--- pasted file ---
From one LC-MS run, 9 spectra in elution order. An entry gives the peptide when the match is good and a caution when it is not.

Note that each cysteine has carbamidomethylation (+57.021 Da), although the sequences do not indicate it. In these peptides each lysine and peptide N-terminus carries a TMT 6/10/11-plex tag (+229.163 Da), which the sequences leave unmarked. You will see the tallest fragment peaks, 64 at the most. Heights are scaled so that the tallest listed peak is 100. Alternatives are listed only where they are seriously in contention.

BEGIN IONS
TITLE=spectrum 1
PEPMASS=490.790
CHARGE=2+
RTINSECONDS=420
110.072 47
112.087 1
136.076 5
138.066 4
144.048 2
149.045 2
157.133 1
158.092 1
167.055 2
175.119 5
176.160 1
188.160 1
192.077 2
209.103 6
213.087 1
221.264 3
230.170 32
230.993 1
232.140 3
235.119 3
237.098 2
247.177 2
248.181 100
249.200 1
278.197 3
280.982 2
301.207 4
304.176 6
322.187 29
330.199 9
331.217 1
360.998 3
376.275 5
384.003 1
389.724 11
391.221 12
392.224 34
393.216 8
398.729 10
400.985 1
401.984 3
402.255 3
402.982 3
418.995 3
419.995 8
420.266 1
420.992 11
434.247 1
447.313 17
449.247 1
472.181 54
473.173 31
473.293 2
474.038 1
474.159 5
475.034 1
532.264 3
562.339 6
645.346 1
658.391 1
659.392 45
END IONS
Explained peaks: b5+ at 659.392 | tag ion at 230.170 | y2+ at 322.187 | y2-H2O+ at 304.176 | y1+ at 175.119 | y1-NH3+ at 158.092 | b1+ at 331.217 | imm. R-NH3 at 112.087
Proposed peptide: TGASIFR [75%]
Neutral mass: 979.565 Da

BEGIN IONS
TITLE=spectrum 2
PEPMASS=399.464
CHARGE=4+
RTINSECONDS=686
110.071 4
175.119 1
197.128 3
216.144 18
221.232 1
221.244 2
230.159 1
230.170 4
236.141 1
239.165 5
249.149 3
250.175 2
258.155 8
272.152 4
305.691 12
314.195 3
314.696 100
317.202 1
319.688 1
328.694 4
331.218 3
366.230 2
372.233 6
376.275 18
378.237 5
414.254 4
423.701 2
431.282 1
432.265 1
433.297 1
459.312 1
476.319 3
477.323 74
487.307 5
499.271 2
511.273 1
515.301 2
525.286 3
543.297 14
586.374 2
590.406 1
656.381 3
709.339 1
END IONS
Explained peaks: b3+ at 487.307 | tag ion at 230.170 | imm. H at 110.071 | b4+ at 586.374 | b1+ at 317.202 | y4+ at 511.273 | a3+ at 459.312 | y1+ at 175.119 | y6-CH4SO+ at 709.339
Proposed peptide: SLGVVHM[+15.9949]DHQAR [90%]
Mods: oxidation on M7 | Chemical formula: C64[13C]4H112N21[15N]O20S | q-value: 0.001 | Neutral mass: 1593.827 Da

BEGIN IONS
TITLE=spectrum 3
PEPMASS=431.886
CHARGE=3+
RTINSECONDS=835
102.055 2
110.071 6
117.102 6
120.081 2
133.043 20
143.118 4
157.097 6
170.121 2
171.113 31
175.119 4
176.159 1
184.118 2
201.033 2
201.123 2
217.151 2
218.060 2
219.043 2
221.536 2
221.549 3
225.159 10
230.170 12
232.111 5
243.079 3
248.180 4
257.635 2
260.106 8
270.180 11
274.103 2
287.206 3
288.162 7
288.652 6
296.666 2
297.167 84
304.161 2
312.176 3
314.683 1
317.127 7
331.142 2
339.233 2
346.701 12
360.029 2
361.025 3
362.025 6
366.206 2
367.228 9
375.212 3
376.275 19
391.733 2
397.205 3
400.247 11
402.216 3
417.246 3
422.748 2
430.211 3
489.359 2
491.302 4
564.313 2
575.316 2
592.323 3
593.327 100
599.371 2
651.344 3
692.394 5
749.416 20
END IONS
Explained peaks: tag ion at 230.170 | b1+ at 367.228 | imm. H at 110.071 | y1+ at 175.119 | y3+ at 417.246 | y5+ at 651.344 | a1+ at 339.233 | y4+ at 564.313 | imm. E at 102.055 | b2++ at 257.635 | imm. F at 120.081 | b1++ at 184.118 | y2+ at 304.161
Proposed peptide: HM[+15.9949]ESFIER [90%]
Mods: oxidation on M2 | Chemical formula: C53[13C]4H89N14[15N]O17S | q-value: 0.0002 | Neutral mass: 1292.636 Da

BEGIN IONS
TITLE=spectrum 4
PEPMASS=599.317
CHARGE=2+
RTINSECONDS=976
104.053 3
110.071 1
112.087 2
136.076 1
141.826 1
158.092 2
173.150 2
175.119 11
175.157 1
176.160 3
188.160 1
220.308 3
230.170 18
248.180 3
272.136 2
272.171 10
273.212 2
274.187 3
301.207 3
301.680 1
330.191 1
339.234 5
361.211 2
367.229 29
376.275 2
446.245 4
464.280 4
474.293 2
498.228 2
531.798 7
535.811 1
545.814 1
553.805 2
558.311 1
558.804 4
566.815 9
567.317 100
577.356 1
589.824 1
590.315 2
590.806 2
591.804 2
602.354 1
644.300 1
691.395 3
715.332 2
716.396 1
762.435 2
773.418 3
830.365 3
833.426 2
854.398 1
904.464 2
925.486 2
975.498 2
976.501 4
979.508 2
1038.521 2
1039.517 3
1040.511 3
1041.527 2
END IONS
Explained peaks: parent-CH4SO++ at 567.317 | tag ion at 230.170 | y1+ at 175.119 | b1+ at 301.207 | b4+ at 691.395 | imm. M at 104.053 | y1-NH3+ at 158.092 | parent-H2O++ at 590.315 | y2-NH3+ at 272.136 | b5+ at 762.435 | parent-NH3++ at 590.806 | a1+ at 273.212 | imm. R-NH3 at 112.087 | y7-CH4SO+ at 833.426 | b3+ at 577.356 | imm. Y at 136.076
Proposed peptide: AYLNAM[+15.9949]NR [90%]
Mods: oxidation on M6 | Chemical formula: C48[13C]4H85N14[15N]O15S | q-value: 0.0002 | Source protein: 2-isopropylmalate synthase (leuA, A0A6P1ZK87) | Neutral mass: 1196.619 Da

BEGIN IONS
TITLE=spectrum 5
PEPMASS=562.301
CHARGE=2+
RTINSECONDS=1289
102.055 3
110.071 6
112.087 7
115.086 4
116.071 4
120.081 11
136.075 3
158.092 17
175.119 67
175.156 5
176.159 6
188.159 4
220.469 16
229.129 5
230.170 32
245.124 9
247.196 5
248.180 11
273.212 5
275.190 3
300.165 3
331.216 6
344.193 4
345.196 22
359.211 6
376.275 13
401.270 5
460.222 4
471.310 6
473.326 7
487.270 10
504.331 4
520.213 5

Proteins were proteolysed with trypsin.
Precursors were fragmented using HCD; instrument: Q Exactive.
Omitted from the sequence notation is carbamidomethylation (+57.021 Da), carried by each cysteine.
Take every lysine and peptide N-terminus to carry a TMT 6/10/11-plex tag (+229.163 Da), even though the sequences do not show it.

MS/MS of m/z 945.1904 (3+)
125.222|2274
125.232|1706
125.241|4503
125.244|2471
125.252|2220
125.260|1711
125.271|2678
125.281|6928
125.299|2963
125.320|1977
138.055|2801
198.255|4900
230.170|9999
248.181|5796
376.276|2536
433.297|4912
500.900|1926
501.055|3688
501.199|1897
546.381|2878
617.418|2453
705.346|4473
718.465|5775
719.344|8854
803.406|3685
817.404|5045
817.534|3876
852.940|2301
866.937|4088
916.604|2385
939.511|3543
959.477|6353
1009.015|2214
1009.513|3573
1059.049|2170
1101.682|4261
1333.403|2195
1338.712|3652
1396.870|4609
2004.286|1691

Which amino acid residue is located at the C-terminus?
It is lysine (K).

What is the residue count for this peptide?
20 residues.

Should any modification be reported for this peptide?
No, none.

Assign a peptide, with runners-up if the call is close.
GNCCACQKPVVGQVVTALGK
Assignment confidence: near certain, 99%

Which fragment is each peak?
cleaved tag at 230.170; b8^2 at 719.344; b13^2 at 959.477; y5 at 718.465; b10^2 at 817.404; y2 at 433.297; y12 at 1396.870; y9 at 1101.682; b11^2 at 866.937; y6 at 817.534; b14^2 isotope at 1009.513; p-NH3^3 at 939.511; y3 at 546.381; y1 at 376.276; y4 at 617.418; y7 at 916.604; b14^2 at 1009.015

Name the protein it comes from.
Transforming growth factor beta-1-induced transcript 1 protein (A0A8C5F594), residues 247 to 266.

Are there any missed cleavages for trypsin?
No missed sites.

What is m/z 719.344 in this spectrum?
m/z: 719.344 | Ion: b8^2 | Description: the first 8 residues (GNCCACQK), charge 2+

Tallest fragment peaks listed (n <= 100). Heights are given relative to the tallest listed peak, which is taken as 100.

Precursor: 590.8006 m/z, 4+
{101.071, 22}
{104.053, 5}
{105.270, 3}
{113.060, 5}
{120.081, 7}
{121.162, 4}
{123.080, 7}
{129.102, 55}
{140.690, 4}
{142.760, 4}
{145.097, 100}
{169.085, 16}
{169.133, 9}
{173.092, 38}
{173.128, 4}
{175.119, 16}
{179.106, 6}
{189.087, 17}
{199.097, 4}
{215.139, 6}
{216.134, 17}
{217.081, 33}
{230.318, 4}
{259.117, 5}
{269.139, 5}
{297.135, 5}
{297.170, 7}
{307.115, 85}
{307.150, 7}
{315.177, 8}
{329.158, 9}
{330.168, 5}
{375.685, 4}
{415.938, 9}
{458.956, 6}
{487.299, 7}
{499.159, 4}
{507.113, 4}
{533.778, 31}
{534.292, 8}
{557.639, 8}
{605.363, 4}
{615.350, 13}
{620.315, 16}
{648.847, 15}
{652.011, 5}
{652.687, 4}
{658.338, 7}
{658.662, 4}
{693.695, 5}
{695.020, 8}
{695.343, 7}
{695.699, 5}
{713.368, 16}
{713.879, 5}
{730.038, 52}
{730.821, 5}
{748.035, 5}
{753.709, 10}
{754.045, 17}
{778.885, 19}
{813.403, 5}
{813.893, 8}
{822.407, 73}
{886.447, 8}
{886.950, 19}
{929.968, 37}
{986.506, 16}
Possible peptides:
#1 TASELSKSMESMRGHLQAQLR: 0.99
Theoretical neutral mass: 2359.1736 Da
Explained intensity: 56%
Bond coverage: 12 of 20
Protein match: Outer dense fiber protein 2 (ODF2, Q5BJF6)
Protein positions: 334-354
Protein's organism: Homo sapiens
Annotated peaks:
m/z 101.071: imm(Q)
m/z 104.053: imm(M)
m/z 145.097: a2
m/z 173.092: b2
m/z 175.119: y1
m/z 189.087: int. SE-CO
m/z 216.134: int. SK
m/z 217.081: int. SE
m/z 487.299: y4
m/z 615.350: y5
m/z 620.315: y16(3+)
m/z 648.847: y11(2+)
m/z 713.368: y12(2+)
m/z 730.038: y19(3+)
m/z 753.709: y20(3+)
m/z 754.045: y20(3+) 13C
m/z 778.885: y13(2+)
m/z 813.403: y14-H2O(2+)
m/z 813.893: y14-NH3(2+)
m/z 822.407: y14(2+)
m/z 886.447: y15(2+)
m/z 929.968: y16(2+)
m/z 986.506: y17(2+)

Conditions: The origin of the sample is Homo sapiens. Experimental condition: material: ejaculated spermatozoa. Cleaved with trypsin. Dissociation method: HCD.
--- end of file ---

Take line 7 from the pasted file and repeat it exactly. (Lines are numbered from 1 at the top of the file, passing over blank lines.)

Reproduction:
RTINSECONDS=420